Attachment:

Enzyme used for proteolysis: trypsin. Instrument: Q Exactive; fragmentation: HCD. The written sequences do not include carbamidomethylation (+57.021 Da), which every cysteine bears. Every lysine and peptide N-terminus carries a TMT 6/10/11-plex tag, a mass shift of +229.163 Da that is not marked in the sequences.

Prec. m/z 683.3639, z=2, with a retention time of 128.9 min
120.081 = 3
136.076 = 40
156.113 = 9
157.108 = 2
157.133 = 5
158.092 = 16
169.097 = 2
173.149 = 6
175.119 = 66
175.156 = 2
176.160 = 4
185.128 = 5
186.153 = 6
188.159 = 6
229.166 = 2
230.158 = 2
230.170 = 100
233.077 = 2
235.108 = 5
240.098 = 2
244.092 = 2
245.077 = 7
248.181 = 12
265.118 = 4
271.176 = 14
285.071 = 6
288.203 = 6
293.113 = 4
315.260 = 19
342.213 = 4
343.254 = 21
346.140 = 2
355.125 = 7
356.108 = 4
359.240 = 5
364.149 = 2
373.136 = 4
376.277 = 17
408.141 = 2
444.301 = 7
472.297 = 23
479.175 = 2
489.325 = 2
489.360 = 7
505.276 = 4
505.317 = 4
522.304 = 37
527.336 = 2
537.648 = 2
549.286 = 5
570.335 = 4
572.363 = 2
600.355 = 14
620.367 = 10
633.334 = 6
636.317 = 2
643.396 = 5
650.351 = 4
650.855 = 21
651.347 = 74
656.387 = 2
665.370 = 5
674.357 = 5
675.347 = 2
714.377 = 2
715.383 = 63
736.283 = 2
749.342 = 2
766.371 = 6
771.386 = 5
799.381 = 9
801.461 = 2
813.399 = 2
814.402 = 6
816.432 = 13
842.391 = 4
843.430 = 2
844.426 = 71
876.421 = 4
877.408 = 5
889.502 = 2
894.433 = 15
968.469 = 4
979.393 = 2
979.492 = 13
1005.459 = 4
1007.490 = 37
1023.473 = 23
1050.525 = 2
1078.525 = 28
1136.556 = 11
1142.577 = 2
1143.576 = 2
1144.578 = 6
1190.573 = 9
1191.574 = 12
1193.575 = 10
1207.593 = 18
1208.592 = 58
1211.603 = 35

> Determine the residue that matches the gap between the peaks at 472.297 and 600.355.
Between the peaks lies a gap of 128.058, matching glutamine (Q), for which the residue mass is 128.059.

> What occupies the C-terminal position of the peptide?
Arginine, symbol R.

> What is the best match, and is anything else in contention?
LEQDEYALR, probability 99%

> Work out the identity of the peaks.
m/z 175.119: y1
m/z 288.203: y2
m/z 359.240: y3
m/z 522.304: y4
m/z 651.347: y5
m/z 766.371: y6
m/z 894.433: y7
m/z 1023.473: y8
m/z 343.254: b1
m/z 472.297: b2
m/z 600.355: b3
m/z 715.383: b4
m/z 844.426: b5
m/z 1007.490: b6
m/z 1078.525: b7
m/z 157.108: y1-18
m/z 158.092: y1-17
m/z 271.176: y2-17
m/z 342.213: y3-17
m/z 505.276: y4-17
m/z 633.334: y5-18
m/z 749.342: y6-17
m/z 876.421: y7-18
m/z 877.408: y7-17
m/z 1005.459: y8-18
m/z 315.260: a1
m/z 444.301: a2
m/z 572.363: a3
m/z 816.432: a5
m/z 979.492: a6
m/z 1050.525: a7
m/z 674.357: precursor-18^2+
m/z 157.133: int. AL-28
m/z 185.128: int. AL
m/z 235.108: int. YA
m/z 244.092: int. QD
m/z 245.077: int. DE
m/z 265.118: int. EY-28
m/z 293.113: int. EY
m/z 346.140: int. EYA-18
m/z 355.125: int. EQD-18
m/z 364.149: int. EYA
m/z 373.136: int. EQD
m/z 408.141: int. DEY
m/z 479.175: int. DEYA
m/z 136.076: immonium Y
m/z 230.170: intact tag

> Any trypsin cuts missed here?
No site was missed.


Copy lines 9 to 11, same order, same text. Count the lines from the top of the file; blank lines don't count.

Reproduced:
169.097 = 2
173.149 = 6
175.119 = 66